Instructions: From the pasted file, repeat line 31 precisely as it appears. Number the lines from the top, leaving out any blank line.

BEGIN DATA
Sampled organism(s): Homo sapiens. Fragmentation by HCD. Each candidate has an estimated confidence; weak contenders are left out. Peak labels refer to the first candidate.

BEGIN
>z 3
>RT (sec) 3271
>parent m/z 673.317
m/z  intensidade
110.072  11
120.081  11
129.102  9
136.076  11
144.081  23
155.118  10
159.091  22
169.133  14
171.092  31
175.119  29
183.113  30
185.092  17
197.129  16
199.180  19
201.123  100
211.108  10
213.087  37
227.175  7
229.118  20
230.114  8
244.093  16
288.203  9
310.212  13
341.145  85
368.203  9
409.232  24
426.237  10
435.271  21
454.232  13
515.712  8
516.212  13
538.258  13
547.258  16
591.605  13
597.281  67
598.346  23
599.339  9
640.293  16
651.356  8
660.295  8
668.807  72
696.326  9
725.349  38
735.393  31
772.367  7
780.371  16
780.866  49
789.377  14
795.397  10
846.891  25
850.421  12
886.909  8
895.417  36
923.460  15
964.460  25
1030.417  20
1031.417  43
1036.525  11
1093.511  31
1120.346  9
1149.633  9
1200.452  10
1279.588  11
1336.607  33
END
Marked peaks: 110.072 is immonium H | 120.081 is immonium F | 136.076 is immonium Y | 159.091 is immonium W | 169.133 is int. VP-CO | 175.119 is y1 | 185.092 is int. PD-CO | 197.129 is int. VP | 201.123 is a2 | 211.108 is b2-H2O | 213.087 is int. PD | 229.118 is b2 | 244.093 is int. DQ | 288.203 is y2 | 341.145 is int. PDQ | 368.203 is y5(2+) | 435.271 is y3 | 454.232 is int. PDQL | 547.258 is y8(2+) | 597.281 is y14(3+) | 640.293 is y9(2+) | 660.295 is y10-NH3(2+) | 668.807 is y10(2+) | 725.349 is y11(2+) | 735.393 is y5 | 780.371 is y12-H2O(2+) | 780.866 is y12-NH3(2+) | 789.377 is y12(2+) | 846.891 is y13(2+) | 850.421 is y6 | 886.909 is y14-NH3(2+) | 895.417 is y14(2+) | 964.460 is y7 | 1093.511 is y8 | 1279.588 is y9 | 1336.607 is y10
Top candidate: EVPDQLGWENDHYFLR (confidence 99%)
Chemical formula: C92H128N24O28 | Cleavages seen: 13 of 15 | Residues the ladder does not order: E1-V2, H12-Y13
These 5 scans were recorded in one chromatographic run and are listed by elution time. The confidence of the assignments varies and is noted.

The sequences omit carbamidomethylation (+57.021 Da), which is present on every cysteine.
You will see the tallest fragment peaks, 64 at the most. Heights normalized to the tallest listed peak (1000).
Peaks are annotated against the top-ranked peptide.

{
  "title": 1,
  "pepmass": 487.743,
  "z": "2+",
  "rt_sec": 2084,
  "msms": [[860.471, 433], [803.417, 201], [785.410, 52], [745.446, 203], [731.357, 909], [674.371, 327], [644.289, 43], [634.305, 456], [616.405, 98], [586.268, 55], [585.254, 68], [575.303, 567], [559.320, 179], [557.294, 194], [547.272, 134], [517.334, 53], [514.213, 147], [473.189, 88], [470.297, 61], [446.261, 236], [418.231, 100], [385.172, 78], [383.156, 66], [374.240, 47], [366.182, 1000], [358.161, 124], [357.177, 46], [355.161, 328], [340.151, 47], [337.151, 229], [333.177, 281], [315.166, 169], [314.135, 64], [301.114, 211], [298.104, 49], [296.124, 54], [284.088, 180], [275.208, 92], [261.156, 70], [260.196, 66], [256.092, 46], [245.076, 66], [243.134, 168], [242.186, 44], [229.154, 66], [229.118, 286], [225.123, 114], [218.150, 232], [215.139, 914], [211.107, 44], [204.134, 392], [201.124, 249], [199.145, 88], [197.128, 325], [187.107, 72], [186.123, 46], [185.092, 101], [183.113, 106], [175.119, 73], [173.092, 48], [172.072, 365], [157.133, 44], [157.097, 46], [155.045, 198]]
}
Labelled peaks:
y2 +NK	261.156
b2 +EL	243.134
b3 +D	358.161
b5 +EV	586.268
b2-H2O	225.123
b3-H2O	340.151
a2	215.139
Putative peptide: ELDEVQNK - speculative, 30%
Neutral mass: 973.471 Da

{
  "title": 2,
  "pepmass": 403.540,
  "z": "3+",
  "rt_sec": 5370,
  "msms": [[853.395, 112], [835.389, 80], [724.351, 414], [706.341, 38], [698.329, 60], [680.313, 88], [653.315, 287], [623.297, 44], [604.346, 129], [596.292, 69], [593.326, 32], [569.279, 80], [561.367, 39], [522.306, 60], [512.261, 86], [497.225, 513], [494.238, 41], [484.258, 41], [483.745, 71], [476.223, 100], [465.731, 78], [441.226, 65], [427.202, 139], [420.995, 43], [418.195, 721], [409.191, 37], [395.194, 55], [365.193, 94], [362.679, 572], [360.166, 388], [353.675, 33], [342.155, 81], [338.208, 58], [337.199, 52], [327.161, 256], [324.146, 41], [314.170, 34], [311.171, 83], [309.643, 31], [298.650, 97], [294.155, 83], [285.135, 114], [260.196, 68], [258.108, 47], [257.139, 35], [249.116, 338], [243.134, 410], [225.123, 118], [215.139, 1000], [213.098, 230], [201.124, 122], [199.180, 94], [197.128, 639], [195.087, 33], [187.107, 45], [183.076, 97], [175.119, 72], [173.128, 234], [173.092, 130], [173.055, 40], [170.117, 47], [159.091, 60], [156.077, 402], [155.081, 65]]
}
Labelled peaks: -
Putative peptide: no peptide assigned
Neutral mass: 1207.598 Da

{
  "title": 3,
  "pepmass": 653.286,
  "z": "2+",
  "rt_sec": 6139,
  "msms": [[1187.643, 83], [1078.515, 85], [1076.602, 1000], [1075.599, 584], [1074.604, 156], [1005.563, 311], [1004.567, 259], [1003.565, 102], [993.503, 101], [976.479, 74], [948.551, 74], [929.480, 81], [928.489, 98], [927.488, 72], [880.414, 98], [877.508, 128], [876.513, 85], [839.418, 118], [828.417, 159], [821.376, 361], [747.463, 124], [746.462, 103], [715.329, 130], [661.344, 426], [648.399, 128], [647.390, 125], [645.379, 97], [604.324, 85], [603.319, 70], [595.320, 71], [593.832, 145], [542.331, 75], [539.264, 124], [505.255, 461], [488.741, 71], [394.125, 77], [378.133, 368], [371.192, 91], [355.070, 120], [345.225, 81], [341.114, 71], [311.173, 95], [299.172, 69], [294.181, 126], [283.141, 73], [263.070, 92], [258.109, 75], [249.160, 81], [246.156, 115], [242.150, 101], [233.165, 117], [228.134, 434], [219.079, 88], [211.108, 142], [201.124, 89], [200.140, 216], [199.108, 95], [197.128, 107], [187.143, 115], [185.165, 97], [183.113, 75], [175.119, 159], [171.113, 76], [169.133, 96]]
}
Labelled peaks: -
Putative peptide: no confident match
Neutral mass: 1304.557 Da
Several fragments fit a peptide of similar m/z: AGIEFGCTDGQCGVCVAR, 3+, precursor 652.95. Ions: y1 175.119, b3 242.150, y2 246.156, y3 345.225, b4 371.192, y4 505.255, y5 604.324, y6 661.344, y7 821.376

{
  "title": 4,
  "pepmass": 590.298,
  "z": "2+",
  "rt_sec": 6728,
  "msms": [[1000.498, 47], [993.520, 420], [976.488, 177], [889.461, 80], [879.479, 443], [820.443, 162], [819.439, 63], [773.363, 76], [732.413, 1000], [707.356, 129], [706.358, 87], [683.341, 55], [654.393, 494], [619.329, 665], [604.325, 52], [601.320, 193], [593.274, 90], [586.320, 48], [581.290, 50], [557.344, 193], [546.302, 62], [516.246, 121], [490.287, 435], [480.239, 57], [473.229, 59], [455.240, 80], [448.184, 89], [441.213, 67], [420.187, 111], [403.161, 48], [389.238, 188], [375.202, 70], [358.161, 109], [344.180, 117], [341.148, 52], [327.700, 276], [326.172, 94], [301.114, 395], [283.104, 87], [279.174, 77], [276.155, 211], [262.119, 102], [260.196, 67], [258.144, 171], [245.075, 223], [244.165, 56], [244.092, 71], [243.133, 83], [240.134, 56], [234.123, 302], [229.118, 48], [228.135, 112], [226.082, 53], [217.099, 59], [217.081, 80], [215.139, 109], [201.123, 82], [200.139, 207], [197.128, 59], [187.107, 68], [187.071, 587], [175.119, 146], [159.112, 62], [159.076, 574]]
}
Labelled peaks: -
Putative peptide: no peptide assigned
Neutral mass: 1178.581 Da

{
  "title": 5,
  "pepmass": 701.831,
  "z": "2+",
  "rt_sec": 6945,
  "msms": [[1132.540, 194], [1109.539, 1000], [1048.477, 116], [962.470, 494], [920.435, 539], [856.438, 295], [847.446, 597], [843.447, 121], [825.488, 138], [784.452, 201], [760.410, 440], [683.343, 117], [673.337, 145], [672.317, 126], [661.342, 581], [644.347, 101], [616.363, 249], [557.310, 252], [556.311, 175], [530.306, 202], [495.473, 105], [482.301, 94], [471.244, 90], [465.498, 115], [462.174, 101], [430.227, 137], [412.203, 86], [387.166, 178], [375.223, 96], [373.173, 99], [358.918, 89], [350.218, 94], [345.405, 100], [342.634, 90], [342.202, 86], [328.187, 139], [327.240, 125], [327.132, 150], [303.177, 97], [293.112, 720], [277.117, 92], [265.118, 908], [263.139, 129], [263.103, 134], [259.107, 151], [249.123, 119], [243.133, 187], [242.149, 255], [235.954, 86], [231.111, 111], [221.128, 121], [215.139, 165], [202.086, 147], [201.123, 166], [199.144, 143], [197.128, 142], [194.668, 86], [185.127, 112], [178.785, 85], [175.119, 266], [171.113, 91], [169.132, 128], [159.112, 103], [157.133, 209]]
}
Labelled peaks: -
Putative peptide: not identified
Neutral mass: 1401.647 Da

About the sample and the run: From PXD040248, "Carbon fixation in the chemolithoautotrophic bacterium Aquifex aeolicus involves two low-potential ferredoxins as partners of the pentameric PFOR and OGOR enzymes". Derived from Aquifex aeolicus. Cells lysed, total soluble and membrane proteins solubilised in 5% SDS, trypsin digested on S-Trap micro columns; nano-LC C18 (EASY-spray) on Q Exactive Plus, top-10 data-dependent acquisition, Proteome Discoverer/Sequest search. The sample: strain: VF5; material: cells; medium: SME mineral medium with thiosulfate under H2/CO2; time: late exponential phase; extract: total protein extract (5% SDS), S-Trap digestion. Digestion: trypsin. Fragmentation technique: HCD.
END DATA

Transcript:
368.203  9